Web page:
Saturday morning, November 14, 11–11:50 CST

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Scripts, Schemas, and Prototypes

Lawrence Zbikowski (University of Chicago), Chair

On Prototypes and the Prototypical: An Investigation of Music-Theoretic Concepts

Richard Ashley (Northwestern University)

Richard Ashley is a faculty member in Northwestern’s Program in Music Theory and Cognition.  He is a founding member of SMT and also one of founders of its Music Cognition Group;  he has served SMT in various capacities, including Chair of SMT’s Publication Awards Committee.  His research area is music cognition, focusing on the relationship between musical structure, memory, and expressive performance;  he is a former President of the Society for Music Perception and Cognition.  His publications deal with a range of topics, from expressive performance over many repertoires--Handel, Brahms, jazz, and funk--to the perceptual and neurophysiological processing of consonance and harmony.  His edited volume The Routledge Companion to Music Cognition  was awarded SMT’s Citation of Special Merit in 2019.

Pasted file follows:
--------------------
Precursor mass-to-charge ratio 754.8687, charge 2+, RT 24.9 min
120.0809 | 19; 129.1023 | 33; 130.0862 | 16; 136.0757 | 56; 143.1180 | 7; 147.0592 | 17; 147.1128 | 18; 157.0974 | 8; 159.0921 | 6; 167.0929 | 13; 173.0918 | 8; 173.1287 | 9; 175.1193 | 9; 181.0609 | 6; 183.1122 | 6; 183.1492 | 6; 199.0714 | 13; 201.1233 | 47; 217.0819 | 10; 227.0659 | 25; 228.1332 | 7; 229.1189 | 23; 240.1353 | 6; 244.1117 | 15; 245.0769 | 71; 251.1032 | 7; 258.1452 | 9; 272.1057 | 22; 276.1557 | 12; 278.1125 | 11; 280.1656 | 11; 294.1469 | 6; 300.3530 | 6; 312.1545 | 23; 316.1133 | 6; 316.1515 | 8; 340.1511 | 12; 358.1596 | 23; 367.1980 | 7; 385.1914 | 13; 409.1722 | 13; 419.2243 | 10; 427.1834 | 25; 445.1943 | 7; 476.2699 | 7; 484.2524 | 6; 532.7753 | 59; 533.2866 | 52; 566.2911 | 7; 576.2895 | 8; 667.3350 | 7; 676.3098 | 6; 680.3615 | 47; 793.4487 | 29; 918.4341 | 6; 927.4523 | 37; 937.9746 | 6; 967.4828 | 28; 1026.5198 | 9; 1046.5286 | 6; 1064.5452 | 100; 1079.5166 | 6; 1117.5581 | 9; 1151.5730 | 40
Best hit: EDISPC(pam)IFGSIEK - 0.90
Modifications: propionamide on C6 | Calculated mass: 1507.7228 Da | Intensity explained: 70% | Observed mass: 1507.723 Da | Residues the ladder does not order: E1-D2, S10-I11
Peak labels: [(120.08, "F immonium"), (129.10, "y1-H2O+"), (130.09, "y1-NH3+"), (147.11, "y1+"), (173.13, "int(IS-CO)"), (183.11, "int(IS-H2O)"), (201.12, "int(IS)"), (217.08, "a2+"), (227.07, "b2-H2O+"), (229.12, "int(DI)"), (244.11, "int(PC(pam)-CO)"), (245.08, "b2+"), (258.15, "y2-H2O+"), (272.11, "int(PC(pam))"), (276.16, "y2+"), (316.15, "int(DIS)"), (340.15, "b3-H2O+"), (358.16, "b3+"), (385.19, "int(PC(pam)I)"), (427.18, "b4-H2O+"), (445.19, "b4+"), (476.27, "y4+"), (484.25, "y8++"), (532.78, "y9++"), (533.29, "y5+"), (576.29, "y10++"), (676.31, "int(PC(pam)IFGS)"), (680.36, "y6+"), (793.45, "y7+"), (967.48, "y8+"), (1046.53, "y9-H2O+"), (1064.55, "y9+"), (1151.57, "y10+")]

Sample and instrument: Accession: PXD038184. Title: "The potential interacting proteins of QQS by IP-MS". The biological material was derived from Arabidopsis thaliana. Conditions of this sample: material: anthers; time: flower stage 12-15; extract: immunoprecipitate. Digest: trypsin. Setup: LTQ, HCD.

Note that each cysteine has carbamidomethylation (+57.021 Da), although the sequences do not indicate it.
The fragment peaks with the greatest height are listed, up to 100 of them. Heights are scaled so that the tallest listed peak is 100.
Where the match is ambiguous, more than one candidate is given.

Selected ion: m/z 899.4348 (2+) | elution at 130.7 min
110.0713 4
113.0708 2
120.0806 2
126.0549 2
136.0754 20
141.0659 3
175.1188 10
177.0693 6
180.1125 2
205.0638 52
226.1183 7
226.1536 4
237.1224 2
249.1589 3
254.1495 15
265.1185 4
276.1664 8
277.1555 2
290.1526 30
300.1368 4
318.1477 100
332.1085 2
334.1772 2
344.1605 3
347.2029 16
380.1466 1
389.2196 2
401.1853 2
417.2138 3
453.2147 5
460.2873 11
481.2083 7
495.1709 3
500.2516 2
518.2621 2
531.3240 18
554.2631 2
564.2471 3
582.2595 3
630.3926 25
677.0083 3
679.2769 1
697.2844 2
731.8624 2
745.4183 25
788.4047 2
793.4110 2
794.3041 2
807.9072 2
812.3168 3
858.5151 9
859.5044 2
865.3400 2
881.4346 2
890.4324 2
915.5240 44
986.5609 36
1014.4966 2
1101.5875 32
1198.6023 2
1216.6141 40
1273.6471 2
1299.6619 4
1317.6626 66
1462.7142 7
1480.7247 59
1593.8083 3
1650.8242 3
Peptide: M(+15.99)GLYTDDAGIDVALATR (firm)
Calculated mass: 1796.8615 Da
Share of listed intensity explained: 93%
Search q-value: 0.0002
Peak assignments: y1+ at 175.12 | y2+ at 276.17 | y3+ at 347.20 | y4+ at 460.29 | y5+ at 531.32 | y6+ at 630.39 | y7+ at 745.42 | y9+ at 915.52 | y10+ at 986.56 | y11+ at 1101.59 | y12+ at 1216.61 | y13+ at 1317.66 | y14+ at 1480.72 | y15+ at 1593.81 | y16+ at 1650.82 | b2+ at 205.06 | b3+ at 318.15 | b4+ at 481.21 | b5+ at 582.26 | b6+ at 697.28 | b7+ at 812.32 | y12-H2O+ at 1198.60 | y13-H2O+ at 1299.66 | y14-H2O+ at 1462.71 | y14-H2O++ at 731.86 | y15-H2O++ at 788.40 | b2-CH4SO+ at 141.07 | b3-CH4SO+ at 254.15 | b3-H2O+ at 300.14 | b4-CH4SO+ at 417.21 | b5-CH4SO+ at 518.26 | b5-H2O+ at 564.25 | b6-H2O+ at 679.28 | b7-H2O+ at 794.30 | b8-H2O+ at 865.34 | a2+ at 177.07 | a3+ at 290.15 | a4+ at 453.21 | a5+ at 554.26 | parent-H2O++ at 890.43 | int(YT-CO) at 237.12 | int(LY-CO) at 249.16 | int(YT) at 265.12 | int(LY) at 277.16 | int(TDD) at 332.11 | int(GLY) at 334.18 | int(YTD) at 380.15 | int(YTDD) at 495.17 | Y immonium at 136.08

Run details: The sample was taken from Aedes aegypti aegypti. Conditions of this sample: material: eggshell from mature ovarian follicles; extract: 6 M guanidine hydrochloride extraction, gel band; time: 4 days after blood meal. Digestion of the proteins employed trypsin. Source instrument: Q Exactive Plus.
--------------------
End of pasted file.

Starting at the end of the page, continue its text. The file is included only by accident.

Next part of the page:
This paper investigates music-theoretic uses of the terms prototype and prototypical, broadly and with specific application to form in popular music. In an examination of almost 200 music-theoretical articles and monographs, three usages emerge: (a) an underlying structure for a musical event, more basic or skeletal than the event itself; (b) a prior model for a musical event, in the same work or in an earlier work; (c) a particularly central or noteworthy exemplar of a musical category. The first meaning’s emphasis is synchronic and intrasegmental, focusing “downward” from the surface to more “basic” musical formations. The second sense of “prototype,” that of a prior model, concrete or abstract, is diachronic and intersegmental or interopus in its application, with an emphasis on discovering and explaining relationships between time-ordered events, within a work developmentally or between works historically. The third sense involves “centrality” or “noteworthiness,” and invokes aesthetic or hermeneutic perspectives and goals; in analytic application it typically combines aspects of synchronic and diachronic viewpoints. These music-theoretic notions are situated within cognitive science’s understandings of prototoypes and memory—episodic and semantic—and then applied to analysis of popular songs. Two studies are described on prototypicality in song forms: a corpus study of some 600 songs (Billboard Top 10 1958–2018) explicating formal commonality and diversity in these songs’ forms, and an experimental study, revealing how listeners use structural (formal) and non-structural (aesthetic, social) factors in understanding song prototypes.